Health Foundation research shows that the health and health care needs of people living in the same household are interconnected. The findings highlight the potential for services to make better use of household information when planning and providing care
In the UK, around 25% of people have two or more long-term health conditions and their care needs account for over half of the country’s health care costs. Responsibility for managing the everyday care of long-term conditions rests mainly on the individuals themselves or their informal carers, and around half of all informal carers are providing care for someone in the same household.
Until now, we haven’t known much about the household factors that affect the health and care needs of people with multiple long-term conditions. As one would expect, someone with multiple long-term conditions tends to use more health services than someone with fewer conditions. However, our findings show that this also depends on the health of other people living in their household. In houses where two or more people have multiple health conditions, we found that they individually had higher annual primary care costs, made more GP visits, and they were more likely to use community care.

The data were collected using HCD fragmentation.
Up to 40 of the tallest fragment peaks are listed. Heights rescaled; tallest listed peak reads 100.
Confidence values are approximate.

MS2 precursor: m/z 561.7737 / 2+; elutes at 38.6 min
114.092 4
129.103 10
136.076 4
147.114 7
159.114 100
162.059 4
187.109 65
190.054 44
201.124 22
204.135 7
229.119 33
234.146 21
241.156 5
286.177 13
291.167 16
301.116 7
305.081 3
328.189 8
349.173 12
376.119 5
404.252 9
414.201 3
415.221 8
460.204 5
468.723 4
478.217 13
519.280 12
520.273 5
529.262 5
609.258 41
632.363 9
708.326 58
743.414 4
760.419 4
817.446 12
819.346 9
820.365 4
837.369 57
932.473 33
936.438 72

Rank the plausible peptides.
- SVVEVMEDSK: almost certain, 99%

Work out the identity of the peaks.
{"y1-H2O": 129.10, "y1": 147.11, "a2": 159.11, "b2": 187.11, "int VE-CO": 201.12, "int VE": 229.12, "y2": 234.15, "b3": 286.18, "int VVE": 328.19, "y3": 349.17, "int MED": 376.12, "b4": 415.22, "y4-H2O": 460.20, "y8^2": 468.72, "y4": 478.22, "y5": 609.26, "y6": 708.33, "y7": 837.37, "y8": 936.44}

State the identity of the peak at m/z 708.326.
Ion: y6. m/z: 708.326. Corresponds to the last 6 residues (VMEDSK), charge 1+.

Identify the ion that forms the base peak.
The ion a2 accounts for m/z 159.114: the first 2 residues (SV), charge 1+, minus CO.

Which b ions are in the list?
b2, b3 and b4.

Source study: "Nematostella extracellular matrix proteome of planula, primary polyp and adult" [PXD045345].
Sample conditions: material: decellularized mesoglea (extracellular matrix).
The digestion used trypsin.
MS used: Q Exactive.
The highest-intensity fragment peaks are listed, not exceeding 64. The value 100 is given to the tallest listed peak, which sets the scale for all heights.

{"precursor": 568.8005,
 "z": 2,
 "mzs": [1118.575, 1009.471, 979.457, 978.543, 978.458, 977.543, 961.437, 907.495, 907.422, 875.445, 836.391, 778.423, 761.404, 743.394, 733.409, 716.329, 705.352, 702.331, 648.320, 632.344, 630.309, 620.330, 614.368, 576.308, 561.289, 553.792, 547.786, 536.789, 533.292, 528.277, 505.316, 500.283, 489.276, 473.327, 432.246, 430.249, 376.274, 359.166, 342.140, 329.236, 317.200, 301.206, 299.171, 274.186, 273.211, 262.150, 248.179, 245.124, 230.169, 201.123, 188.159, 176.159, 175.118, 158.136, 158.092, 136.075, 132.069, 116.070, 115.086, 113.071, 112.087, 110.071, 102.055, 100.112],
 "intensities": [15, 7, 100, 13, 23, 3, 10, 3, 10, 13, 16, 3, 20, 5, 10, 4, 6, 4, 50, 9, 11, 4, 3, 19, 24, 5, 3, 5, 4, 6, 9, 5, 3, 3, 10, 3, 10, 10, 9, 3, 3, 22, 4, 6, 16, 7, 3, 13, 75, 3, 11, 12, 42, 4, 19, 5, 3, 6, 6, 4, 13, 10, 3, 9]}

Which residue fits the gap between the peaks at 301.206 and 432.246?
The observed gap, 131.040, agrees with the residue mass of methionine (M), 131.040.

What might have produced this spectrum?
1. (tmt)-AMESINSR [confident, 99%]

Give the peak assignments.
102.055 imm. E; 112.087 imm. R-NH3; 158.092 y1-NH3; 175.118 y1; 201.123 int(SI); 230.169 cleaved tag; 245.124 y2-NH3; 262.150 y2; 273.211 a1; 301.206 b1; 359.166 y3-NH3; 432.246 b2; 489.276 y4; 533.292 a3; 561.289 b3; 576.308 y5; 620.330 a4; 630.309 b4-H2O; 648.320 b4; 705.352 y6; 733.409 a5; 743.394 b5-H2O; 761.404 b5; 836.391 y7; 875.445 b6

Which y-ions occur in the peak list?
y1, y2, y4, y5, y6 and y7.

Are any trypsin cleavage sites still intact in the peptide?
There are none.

The research also shows the scale of this issue in UK. We focused on the over 50s living in two-person households. Half of all people who had two or more long-term conditions were living with another person who had two or more long-term conditions, and this was even higher among people living in the most deprived areas of the country.
Based on this evidence, we think that there is huge potential for health and care service leads to make better use of household information when planning and providing care. Our work suggests that we may be able to better connect health and care services across household members. For example, providers may be able to schedule care that is delivered in people’s homes more efficiently if they have access to information about the health and health care needs of the whole household. We know that this happens sometimes, but we think that there’s scope to do it more systematically.
This work also re-affirms the need to identify and support informal carers. The research highlights that many carers may be managing their own complex needs alongside the complex needs of their co-residents and are therefore likely to need additional support.